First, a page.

[Editorial] After four years, Yongsan disaster is still unsolved

Posted on : 2013-01-21 14:40 KST Modified on : 2013-01-21 14:40 KST

Jan. 20 was the fourth anniversary of the Yongsan disaster. On that day, the People’s Committee for Commemorating the Fourth Anniversary of the Yongsan Disaster was established to remember the tragedy visited the gravesites of the victims at Moran Park in the city of Namyangju, Gyeonggi Province. At the cemetery, they held a service to bring peace to the troubled souls of those who passed away.

On Jan. 19, the group visited the former site of Namildang Building, where the disaster took place in 2009. They held a ceremony for the victims there. After this, they went to the plaza at Seoul Station to take part in a memorial service.

The Yongsan disaster, as it is known today, refers to a confrontation that took place at the Namildang Building on Hangang Street in the Yongsan district of Seoul. Evicted residents had seized control of the building and were holding a sit-in protest in a temporary structure on the roof. When the police attempted to break up the protest, the structure caught fire, and five of the protestors and one member of the police SWAT team died in the blaze.

Eight people were put in prison as a result of this incident. Two of them were released on parole last year, but the remaining six are still behind bars. While people continue to demand that the government find out what really happened, punish those who were responsible, release and pardon the convicted residents, and revise the law on forced eviction, four years later the wounds have yet to heal.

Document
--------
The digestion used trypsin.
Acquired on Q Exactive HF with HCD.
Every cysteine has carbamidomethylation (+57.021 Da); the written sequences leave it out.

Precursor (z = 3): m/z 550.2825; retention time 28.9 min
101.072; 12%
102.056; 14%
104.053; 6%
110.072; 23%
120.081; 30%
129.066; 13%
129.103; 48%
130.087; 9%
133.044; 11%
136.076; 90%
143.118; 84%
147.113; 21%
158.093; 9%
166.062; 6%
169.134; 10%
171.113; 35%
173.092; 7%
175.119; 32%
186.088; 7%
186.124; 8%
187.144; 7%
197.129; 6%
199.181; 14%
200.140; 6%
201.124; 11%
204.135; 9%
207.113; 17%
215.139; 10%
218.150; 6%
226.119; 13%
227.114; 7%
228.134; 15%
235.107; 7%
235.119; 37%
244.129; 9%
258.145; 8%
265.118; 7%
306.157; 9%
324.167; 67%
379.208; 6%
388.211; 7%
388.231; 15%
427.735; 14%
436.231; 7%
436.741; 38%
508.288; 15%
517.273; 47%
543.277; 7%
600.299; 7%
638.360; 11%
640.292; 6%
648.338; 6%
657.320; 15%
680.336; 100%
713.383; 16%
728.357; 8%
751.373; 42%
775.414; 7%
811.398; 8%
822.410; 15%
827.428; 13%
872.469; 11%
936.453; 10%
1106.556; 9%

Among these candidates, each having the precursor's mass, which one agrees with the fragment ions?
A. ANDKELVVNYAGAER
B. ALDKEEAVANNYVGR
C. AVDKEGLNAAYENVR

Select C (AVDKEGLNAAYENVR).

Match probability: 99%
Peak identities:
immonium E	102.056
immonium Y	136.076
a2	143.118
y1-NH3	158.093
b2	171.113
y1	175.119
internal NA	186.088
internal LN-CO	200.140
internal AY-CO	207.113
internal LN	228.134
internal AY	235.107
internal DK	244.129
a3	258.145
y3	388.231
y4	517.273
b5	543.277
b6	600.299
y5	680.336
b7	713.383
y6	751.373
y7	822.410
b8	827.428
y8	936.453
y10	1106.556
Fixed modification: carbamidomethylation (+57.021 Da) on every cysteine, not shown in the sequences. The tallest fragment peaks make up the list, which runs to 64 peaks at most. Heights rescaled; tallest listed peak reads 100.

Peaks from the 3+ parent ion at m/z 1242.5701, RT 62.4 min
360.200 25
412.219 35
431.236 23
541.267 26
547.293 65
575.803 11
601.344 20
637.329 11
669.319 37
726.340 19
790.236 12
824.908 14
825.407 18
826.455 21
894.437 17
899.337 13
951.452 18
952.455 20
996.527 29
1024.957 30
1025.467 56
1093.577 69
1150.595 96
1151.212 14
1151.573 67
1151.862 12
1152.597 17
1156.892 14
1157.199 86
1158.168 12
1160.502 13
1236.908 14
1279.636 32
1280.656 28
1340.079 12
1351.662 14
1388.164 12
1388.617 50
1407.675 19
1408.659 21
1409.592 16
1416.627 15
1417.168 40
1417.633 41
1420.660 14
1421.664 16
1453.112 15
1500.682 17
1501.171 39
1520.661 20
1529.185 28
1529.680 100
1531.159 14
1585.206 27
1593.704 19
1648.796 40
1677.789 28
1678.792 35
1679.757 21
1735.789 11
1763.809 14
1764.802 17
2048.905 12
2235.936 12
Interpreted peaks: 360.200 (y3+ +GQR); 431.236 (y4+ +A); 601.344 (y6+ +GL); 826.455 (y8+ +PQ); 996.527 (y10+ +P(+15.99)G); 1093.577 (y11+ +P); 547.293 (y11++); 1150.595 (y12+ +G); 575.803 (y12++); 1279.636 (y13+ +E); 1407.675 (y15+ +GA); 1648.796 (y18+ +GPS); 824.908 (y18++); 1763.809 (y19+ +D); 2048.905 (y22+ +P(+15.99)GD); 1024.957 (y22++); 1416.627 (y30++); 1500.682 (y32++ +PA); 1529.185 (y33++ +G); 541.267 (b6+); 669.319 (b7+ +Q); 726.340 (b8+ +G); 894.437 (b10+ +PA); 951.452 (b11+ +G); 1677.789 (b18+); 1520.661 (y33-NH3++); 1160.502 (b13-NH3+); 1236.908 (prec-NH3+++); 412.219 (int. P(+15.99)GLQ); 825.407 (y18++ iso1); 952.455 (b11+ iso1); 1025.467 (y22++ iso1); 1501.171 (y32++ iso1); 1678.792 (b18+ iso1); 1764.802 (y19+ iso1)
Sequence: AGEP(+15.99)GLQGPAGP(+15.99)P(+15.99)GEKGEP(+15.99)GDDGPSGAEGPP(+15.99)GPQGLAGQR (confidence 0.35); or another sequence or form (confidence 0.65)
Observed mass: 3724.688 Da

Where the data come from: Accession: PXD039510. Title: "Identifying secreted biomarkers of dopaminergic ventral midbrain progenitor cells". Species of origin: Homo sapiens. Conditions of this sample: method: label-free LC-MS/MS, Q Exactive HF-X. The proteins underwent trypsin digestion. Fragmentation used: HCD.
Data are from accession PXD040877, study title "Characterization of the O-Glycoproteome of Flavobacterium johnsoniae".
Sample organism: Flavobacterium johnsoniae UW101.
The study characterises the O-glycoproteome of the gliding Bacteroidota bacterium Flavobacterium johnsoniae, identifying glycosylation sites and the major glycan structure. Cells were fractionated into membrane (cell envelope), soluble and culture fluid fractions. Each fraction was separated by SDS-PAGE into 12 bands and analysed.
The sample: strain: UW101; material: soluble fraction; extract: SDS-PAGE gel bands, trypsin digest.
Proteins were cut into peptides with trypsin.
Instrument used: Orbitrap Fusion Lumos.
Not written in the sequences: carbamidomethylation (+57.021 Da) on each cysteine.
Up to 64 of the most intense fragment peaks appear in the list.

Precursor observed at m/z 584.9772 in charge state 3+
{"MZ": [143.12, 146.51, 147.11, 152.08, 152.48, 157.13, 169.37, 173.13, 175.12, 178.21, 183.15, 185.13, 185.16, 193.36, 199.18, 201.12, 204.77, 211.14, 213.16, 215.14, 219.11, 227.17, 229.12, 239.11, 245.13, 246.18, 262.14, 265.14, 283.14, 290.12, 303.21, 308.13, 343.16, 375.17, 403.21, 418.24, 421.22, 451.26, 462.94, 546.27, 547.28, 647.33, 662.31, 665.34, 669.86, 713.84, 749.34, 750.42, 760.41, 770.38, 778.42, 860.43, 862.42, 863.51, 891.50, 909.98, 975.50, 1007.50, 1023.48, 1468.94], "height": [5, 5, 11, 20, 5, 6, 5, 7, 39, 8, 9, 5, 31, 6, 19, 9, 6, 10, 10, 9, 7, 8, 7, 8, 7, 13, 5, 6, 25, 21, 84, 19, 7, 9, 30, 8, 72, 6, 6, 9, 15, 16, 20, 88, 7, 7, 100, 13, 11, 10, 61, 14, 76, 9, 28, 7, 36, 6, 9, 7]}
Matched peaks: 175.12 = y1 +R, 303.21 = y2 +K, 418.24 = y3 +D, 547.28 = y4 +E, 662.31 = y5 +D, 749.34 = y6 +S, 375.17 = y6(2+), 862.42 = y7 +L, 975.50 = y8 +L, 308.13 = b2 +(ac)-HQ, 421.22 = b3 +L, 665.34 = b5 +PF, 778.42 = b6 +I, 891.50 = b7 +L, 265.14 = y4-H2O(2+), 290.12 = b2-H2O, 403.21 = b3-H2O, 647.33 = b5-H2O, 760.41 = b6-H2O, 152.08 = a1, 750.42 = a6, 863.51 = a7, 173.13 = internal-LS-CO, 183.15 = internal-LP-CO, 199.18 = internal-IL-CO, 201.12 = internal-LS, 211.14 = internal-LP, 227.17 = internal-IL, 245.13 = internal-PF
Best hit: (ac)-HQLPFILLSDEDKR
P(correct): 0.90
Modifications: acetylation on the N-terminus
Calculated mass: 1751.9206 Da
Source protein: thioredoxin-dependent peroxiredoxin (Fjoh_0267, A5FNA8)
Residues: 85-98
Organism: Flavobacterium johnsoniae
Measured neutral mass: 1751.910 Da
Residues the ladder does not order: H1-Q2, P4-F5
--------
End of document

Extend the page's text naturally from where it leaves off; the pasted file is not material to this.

The awful events that took place in Yongsan were ultimately the result of the Lee Myung-bak administration’s policies that focused on redevelopment and government-sanctioned violence. When the container filled with police officers landed on the roof of the Namildang Building in the early hours of Jan. 20, 2009, the evicted residents had only been in the temporary structure for one day. It was also only two days since Kim Seok-ki had been promoted to commissioner of Seoul Metropolitan Police Agency. Facing the global financial crisis, the Lee administration rushed to engage in a variety of redevelopment projects including the so-called “new town” housing developments. Time and time again, residents were forcibly evicted from their homes.

The tragedy is still unfolding today, at least in the sense that the details of what really happened that morning have not been disclosed. While the court may have rendered its verdict, plenty of questions remain about the prosecution’s role in the indictment. Another sense in which the Yongsan disaster is continuing today is the fact that hired thugs continue to be employed in city renewal projects.

The time after an election when a new government comes to power provides us an ideal opportunity to tend to and heal the wounds suffered under the previous administration. And indeed, the Yongsan disaster is a wound that Lee allowed to fester for four long years. The residents took up their positions in the temporary shelter to protect their livelihood, but in the end some lost their lives while others have spent years in prison. Looking at the situation from the perspective of the victims and their families, we can see how a tragedy like this would drive one to despair. Of course, adding even further to the tragedy is the fact that a police officer lost his life during the crackdown on the protestors.

If president-elect Park Geun-hye hopes to unify Korean society, she must not ignore the Yongsan disaster. Of course, there are differing views in Korea today on what happened in Yongsan. But that does not excuse us from the responsibility to address the suffering of the victims. The healing process will only begin when we listen to the cries of sadness and betrayal of the victims and their families. We must listen to their stories and give serious thought to what kind of solution society can offer them. Only by doing this can we shorten the time necessary to unify Korean society.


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